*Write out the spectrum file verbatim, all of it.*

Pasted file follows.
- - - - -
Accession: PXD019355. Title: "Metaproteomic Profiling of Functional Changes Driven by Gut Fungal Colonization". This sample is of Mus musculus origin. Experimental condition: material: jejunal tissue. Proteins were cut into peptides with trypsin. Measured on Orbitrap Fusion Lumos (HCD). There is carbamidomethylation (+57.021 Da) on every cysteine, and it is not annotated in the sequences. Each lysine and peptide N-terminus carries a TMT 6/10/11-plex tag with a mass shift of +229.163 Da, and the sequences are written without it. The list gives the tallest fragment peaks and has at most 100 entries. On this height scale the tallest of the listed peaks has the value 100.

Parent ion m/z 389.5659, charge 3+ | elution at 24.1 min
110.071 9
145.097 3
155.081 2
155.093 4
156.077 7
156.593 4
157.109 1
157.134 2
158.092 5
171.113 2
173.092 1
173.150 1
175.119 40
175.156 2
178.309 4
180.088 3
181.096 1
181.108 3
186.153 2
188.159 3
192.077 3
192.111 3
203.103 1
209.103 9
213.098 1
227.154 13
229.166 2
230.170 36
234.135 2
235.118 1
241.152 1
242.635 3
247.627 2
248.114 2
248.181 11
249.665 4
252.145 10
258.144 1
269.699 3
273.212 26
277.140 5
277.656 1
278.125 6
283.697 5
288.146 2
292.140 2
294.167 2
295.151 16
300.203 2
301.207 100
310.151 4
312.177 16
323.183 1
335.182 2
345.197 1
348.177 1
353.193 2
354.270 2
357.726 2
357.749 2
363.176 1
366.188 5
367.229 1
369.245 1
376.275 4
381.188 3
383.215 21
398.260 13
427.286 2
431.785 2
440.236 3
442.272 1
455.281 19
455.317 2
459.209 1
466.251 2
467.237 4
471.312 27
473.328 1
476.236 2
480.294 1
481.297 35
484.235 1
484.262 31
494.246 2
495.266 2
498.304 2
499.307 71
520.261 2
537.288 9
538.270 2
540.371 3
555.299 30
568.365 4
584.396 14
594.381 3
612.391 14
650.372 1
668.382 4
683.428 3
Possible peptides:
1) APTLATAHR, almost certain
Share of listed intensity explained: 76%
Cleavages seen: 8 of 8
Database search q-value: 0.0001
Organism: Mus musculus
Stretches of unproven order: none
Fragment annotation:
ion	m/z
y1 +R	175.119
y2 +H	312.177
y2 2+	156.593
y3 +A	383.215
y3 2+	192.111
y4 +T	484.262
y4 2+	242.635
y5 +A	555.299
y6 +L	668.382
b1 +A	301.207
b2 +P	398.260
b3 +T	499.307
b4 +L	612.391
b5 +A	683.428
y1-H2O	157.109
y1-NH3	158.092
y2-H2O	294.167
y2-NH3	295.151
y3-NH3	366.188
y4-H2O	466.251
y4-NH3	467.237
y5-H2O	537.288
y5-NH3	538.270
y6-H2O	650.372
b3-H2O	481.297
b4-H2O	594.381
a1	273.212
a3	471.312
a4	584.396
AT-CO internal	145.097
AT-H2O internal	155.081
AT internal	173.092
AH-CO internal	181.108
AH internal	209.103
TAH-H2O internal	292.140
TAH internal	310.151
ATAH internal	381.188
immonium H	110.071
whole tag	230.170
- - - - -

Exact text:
Accession: PXD019355. Title: "Metaproteomic Profiling of Functional Changes Driven by Gut Fungal Colonization". This sample is of Mus musculus origin. Experimental condition: material: jejunal tissue. Proteins were cut into peptides with trypsin. Measured on Orbitrap Fusion Lumos (HCD). There is carbamidomethylation (+57.021 Da) on every cysteine, and it is not annotated in the sequences. Each lysine and peptide N-terminus carries a TMT 6/10/11-plex tag with a mass shift of +229.163 Da, and the sequences are written without it. The list gives the tallest fragment peaks and has at most 100 entries. On this height scale the tallest of the listed peaks has the value 100.

Parent ion m/z 389.5659, charge 3+ | elution at 24.1 min
110.071 9
145.097 3
155.081 2
155.093 4
156.077 7
156.593 4
157.109 1
157.134 2
158.092 5
171.113 2
173.092 1
173.150 1
175.119 40
175.156 2
178.309 4
180.088 3
181.096 1
181.108 3
186.153 2
188.159 3
192.077 3
192.111 3
203.103 1
209.103 9
213.098 1
227.154 13
229.166 2
230.170 36
234.135 2
235.118 1
241.152 1
242.635 3
247.627 2
248.114 2
248.181 11
249.665 4
252.145 10
258.144 1
269.699 3
273.212 26
277.140 5
277.656 1
278.125 6
283.697 5
288.146 2
292.140 2
294.167 2
295.151 16
300.203 2
301.207 100
310.151 4
312.177 16
323.183 1
335.182 2
345.197 1
348.177 1
353.193 2
354.270 2
357.726 2
357.749 2
363.176 1
366.188 5
367.229 1
369.245 1
376.275 4
381.188 3
383.215 21
398.260 13
427.286 2
431.785 2
440.236 3
442.272 1
455.281 19
455.317 2
459.209 1
466.251 2
467.237 4
471.312 27
473.328 1
476.236 2
480.294 1
481.297 35
484.235 1
484.262 31
494.246 2
495.266 2
498.304 2
499.307 71
520.261 2
537.288 9
538.270 2
540.371 3
555.299 30
568.365 4
584.396 14
594.381 3
612.391 14
650.372 1
668.382 4
683.428 3
Possible peptides:
1) APTLATAHR, almost certain
Share of listed intensity explained: 76%
Cleavages seen: 8 of 8
Database search q-value: 0.0001
Organism: Mus musculus
Stretches of unproven order: none
Fragment annotation:
ion	m/z
y1 +R	175.119
y2 +H	312.177
y2 2+	156.593
y3 +A	383.215
y3 2+	192.111
y4 +T	484.262
y4 2+	242.635
y5 +A	555.299
y6 +L	668.382
b1 +A	301.207
b2 +P	398.260
b3 +T	499.307
b4 +L	612.391
b5 +A	683.428
y1-H2O	157.109
y1-NH3	158.092
y2-H2O	294.167
y2-NH3	295.151
y3-NH3	366.188
y4-H2O	466.251
y4-NH3	467.237
y5-H2O	537.288
y5-NH3	538.270
y6-H2O	650.372
b3-H2O	481.297
b4-H2O	594.381
a1	273.212
a3	471.312
a4	584.396
AT-CO internal	145.097
AT-H2O internal	155.081
AT internal	173.092
AH-CO internal	181.108
AH internal	209.103
TAH-H2O internal	292.140
TAH internal	310.151
ATAH internal	381.188
immonium H	110.071
whole tag	230.170